One obvious advantage to living in New York City is how spoiled we are musically. Every major musical act plays shows here, small acts you might not get the chance to see elsewhere, week long residencies, combinations of musicians you won’t ever see play together again. The sheer amount of great music any given night is staggering. You can’t be everywhere at once and it’s inevitable that you hear about something the next day that you kick yourself for missing. I was fortunate enough to catch Kenny Endo on Taiko and Hiromitsu Agatsuma on Shamisen (basically a Japanese musical pairing equivalent to seeing Eric Clapton and John Bonham*) as they performed a show, together for the first time, in a small intimate venue, the Japan Society auditorium, right across the street from the UN. The instruments they play may be unfamiliar to most Westerners but anyone who enjoys seeing mind-blowing virtuosity would have appreciated this show.
Endo, one of the world’s leading taiko artists (taiko is a Japanese word that generically refers to percussive instruments performed with hands or sticks) opened the performance with four solo pieces, one traditional and three of his own compositions. The pieces were captivating and aggressively nuanced, varying from what seemed to my uneducated ears as highly traditional to extremely modern and complex. Interestingly enough, considering his mastery of the instrument and the difficulty of permeating Japan’s notoriously rigid culture, Endo does not come from a traditional Japanese background. Born in California to Japanese parents, he began playing the drums at age 9, taking on the taiko when he was 22 after seeing an ensemble in Los Angeles. A jazz drummer at the time, he eventually needed to make a choice between being a working jazz drummer and immersing himself in mastering the taiko if he wanted to continue down that path. He made the decision to move to Japan and study taiko, a one year plan decision that turned into ten. This ten year immersion provided him with a level of mastery that earned him a unique honor, being awarded a natori (stage name) in hogaku hayashi, Japanese classical drumming, the only foreigner ever to receive this honor.
His ability to interweave this skill at the traditional taiko style of playing with his facility for jazz drumming has enabled him to create an incredibly dynamic style of performing that captivated the audience and was literally breathtaking. It comes as no surprise to read in his bio that he’s performed with Michael Jackson, Prince and opened for the Who. This was world class musicianship at its finest. At one point, before they began their joint performance, the two musicians were interviewed on stage. Endo was asked about coming to Japan and attempting to master taiko as a foreigner, both in a musical and cultural sense. While freely admitting that this was no easy task, his comment that “the love of music transcends all borders” struck me as being particularly appropriate for the occasion.
His counterpart on shamisen, Hiromitsu Agatsuma, was an equally brilliant performer. Shamisen, a three-stringed banjo-type instrument, is another extremely important instrument in traditional Japanese music. The style of shamisen performing that Agatsuma has mastered is called tsugaru-shamisen, which originated in the far north of Japan. A cold and rural part of Japan, this passionate, rhythmic and more improvisation friendly style of shamisen evolved from poor farmers exiled from their homes for being physically unable to work and forced to earn their living as wandering shamisen players. (Anything about this remind you about another form of music, more familiar to us here in the US?) Agatsuma grew up in Japan taking up the shamisen at six and winning first prize in the national competition for tsugaru-shamisen at 14. Similarly to Endo, Shamisen chose to master the traditional form and aspects of the instrument and style of playing before taking this expertise and beginning to experiment with it, combining aspects of other types of music that held his interest. Asked about the renewed popularity of the shamisen as an instrument for young people to learn in Japan, he said that when young shamisen students tell him they want to avoid the time-consuming difficulty of truly mastering the instrument in every historical aspect of its form, he tells them “you can’t break tradition until you’ve learned it”. His three piece solo set included both traditional tsugaru-shamisen folk songs as well as his own, more modern-sounding compositions and his performing was fiery and percussive with torrential, Steve Vai style licks, “speed shamisen”, if you will.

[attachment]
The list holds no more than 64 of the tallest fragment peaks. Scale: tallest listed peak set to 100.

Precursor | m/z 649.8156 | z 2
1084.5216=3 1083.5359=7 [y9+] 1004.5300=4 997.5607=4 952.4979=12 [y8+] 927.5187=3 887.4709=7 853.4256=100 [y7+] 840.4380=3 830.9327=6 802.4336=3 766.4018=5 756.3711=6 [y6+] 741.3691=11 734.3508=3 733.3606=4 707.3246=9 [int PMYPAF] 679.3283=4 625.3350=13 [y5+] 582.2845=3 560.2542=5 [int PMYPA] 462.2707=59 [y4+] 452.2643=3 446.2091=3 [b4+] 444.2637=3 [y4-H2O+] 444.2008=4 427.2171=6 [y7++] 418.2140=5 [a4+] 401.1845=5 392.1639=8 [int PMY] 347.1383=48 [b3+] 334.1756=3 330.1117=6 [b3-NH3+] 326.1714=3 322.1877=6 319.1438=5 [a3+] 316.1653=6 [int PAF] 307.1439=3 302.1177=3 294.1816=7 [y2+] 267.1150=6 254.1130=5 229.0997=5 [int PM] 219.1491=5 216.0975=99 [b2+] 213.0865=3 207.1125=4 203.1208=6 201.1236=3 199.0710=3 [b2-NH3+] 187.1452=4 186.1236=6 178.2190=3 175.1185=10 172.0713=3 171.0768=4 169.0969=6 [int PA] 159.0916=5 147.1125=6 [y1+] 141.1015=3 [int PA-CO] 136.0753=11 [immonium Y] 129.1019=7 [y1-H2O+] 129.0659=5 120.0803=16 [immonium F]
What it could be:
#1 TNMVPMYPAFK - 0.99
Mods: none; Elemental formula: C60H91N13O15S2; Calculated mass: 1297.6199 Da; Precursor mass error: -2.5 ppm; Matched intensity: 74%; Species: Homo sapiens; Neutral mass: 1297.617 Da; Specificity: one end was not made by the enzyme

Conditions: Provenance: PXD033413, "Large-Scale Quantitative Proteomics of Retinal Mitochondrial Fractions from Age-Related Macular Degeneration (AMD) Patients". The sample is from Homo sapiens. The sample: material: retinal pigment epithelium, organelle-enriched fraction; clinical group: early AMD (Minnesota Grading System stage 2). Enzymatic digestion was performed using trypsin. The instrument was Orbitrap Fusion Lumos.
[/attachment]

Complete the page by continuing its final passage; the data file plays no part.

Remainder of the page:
Both performers were brilliant in their solo sets but when they combined for three songs in the final set (the first time ever doing so), the show went to another level. They performed one Traditional Japanese song and one each of their own compositions and even though there was an element of the dueling solos (not a bad thing!), I was most impressed by the way they fed off each other while playing together. Seeing two of the best musicians in the world at their instruments is always a very special experience and it was made even more so for feeling truly fortunate to be present at a show even most music savvy New Yorkers were not aware of. Check out the Japan Society, they have a lot of cool cultural programming year round, and you would not want to miss an opportunity like this again.
*comparison meant to illustrate the virtuosity of the performers and the unique rarity of seeing them perform together (obviously John Bonham would need to still be alive).